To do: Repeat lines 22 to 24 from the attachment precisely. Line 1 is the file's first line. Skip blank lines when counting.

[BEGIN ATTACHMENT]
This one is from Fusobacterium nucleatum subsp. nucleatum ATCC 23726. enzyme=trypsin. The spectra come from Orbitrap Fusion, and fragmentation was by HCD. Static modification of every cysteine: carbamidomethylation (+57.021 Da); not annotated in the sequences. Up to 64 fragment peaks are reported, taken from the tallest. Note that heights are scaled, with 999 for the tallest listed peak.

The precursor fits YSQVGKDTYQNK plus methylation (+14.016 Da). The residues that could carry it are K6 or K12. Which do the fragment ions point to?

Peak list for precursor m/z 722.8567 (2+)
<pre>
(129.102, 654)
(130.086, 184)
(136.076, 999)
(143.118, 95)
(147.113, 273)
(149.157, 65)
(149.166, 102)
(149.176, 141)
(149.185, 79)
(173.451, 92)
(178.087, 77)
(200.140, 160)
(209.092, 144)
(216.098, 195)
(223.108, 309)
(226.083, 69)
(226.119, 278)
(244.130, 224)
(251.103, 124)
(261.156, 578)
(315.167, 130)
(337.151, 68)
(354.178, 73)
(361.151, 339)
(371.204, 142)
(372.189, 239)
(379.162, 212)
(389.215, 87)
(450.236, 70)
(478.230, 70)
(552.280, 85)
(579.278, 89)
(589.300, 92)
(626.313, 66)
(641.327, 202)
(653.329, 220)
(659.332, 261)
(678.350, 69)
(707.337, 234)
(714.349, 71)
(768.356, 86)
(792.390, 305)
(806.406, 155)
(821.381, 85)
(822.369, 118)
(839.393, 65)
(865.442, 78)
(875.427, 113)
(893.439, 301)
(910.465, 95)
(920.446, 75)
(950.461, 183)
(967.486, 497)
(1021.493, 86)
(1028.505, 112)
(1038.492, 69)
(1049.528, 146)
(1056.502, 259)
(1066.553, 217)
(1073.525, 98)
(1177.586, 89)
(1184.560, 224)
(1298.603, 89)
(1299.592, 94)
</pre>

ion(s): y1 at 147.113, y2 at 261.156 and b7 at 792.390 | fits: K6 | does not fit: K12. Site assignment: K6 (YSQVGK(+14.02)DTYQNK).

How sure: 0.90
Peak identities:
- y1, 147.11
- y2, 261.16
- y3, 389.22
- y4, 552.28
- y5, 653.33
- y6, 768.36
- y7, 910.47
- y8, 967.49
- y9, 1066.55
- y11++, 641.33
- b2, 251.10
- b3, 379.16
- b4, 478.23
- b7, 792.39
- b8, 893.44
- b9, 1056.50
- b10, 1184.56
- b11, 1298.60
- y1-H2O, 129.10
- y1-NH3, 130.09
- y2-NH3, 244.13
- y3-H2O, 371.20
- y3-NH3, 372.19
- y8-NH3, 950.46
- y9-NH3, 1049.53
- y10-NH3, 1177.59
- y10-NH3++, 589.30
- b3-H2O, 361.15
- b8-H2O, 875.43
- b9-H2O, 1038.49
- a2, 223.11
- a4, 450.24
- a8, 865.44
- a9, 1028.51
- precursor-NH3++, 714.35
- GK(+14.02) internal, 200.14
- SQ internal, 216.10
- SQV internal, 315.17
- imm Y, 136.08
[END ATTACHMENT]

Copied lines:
(244.130, 224)
(251.103, 124)
(261.156, 578)